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In a majority of US states, voters can influence policy via ballot measure, which in some cases can include tax increases to fund new initiatives. But how can those who support these policies overcome voters’ resistance to new taxes? Travis Braidwood finds that the answer may be a simple one: if the language on a ballot initiative is made more specific and provides details of how new taxes will be used, voters will be more likely to support the measure.

Last year, 38 states had more than 160 ballot measures up for consideration by voters. Given the pervasiveness of ballot measures, it comes as no surprise that there has been considerable research surrounding ballot propositions.

What is still relatively unexplored is the intersection of ballot and taxation literatures, namely, the role of language in altering support for ballot measures calling for a new tax to support a new policy – also known as an exaction – and how the ballot’s messaging affects voter interest and strength of support. By relying on original experimental data, I sought to extend existing research by analyzing changes in ballot language for measures which require new taxes.

Citizens are hesitant to fund government projects when there is uncertainty regarding waste, and are definitely loathe to pay new taxes. I argue that providing greater details regarding how their tax dollars will be spent will increase voter confidence and strengthen voter opinions about the ballot issue. To test this proposition, I conducted a series of experiments where participants were randomly assigned ballot measures that require voters to pay a tax in exchange for a government service with varying levels of language specificity.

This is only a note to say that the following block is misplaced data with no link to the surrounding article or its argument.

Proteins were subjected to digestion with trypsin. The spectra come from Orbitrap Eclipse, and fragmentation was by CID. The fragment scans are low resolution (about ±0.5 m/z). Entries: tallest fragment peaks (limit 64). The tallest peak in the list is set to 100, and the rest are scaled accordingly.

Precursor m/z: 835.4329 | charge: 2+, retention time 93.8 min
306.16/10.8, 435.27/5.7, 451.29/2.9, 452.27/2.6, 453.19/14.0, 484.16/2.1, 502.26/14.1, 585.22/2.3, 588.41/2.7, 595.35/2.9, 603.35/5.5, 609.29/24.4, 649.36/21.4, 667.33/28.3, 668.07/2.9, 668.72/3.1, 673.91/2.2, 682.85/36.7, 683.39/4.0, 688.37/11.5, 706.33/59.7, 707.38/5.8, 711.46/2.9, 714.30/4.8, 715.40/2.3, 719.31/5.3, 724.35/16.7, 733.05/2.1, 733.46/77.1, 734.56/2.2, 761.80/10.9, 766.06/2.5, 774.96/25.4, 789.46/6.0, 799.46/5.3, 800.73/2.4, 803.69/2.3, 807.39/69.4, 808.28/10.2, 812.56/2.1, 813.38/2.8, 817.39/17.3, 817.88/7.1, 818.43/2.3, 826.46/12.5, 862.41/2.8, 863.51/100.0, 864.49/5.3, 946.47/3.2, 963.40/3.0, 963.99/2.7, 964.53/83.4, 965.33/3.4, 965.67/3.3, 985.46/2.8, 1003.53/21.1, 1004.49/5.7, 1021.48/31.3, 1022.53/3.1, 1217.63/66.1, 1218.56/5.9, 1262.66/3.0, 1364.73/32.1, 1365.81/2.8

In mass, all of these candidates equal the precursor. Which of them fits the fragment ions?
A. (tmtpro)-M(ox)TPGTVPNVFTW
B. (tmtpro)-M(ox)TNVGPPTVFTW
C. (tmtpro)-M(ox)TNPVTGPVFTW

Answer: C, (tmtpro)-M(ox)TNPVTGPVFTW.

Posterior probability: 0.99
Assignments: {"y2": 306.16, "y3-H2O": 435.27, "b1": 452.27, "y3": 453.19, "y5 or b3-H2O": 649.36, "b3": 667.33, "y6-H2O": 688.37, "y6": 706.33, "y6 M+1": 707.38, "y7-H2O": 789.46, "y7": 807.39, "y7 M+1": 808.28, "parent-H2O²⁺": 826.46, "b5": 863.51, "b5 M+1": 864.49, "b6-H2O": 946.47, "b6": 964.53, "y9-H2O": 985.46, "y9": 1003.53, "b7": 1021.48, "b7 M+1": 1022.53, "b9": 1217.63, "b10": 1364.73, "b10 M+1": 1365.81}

Two experiments to explore how ballot measures are framed

I conducted two experiments. The first was in the fall of 2012 at Florida State University (FSU) amongst students. The second was conducted in the spring of 2013; it relied on a combination of FSU students and online participants drawn from a pool of paid subjects from Amazon’s Mechanical Turk (MTurk).

The first experiment presented each subject with only one ballot measure. One group was presented with a ballot measure dealing with waste disposal and the other with a measure regarding school funding. Next, subjects were subdivided into treatment (specific language) and control (unspecific language) groups.

All subjects were told: “[m]any states offer ballot initiatives to allow voters to directly determine policy. We would like to know how you would feel about the following initiative if it were applied to where you live,” which was followed by one of four vignettes: a specific waste disposal measure, an unspecific waste disposal measure, a specific school funding measure, and an unspecific school funding measure.